Hexbyte  Tech News  Wired Netflix Raises Prices to Stockpile for the Streaming Wars

Hexbyte Tech News Wired Netflix Raises Prices to Stockpile for the Streaming Wars

Hexbyte Tech News Wired

Hexbyte  Tech News  Wired

Netflix CEO Reed Hastings is facing a growing collection of competitors, from Amazon to Disney.

Sylvain Lefevre/Getty Images

On Tuesday, Netflix announced that it would raise prices across all of its plans in the US. For most people, that means their $11 monthly rate will hop to $13 over the next few months. New customers will pay the higher price starting today. No one likes a price hike, especially given that Netflix had just bumped its most popular subscription’s cost in 2017. But this round’s timing seems especially inauspicious given the flood of streaming competition—from Apple, Disney, WarnerMedia, NBC, and more—that lies just ahead. Or maybe that’s the point.

“On the surface, it does seem to be a bit of jeopardy to increase prices when the competitive services are coming,” says Tony Gunnarsson, a senior analyst at Ovum focused on the streaming media business. Take the Disney+ streaming service, due to arrive later this year. Not only will it yank all of the Marvel, Star Wars, and other Disney-owned content off of Netflix, but the Mouse House has also telegraphed that it’ll cost less. Widening that gap by two more dollars seems contrary to Netflix’s own interests, especially when you add in all the other heavy hitters in media gearing up for subscriptions of their own.

But you don’t have to look very far below the surface to see how Netflix’s move actually makes sense. Remember that the company has 58 million US subscribers; that’s about half of all TV households in the US. For many of them, it has become as indispensable as a cable subscription once was.

“The key thing with Netflix is that they have become a must-have, essential service,” says Gunnarsson. For consumers, it’s the first streaming service you subscribe to and then you add others after that.”

Recent history has borne that out. Over the dozen years that Netflix has offered streaming, it has raised prices four times, including Tuesday. The previous attempts resulted in negligible churn, the industry term for people quitting their accounts. Surely a ceiling exists somewhere for Netflix prices, but $13 seems an unlikely place for it. After all, that’s still a couple of bucks cheaper than HBO.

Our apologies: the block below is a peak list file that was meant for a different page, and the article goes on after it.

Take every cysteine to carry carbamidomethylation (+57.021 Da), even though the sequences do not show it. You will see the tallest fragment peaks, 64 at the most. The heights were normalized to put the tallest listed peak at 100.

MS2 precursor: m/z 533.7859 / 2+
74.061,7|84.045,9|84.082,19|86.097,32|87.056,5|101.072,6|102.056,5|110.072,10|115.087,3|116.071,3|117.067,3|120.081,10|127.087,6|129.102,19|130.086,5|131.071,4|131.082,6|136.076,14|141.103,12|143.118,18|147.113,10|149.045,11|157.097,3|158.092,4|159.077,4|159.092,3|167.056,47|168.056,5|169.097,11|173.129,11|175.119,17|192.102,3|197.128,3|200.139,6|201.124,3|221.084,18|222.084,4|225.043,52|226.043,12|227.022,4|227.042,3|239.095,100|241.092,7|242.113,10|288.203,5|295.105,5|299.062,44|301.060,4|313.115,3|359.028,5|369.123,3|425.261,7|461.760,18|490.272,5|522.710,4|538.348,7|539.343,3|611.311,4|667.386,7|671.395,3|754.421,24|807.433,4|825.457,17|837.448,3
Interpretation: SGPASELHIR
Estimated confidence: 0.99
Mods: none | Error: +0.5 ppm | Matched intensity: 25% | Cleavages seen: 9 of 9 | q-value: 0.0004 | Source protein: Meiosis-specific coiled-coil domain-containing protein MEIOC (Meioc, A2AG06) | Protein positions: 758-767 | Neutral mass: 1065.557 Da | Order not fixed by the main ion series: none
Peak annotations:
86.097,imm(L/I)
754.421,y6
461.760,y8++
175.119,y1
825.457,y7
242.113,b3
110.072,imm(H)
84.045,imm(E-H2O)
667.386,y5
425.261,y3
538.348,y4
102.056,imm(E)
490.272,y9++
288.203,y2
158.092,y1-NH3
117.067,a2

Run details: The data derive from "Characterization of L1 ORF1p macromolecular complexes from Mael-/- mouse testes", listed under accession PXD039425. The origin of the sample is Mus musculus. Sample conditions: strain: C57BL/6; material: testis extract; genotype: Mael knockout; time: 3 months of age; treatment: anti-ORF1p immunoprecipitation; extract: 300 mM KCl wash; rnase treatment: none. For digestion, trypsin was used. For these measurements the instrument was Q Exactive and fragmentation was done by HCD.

“We change pricing from time to time as we continue investing in great entertainment and improving the overall Netflix experience,” the company said in a statement.

Your Netflix rate increase will subsidize lower subscription costs in developing markets.

And while Netflix this year will face down a more competitive landscape than it ever has, it’s important to maintain some perspective about just how big a threat all those new services pose, at least in the near term. Other than Amazon, no streaming service has come anywhere close to Netflix’s reach. It’s not just playing from a lead; almost no one else is even in the same stadium. Which is to say, the point at which a significant number of US consumers will be thinking hard about whether to put their dollars toward Netflix or Disney+—to whatever extent it’s one or the other—remains years away.

In the meantime? Netflix will continue funneling that subscription revenue into original content. Shooting Bird Box incurred “qualified expenditures” (which doesn’t include huge swaths of budget like cast and director fees) in the ballpark of $20 million. Netflix spent a reported $90 million on 2017’s Bright, its first tentpole blockbuster. And recent estimates have pegged the company’s overall 2018 original content budget at $13 billion. Investing heavily in its own shows and movies has undeniable benefits; Netflix doesn’t have to navigate international licensing thickets to show them around the world, and they’ll all remain on the service indefinitely. Most of all, its streaming catalog already dwarfs what Apple or even Disney and TimeWarner will be able to offer at launch, both in scale and variety. The more money Netflix takes in, the more it can provide something for everyone, attracting new subscribers, who add more revenue, which becomes more shows, and on and on.

That said, it’s unlikely that all of the price increase will go directly toward Bright 2 and its ilk. In the process of expanding its streaming empire, Netflix has run up $8.3 billion in long-term debt. Extracting an extra two dollars each month from 58 million subscribers won’t make that go away, but it helps.

More importantly, though, even in areas of the world where Netflix’s footprint is smaller than in the US and Europe, the service remains extremely price-competitive. In Malaysia, for instance, it’s testing a mobile-only plan that clocks in at about $4 per month. The dominant streaming force in India—whose 1.3 billion citizens are increasingly online—is a company called Hotstar. Its most expensive plan costs $3 per month.

“They are underway with a huge international expansion plan. We’re talking about markets like India, Southeast Asia, Africa, where Netflix as it stands today is unlikely to be able to replicate the success they’ve had in the Americas and Europe,” says Gunnarsson. “It makes sense to slightly nudge up the subscription charge in mature markets to withstand lower prices that are a must in those developing markets.”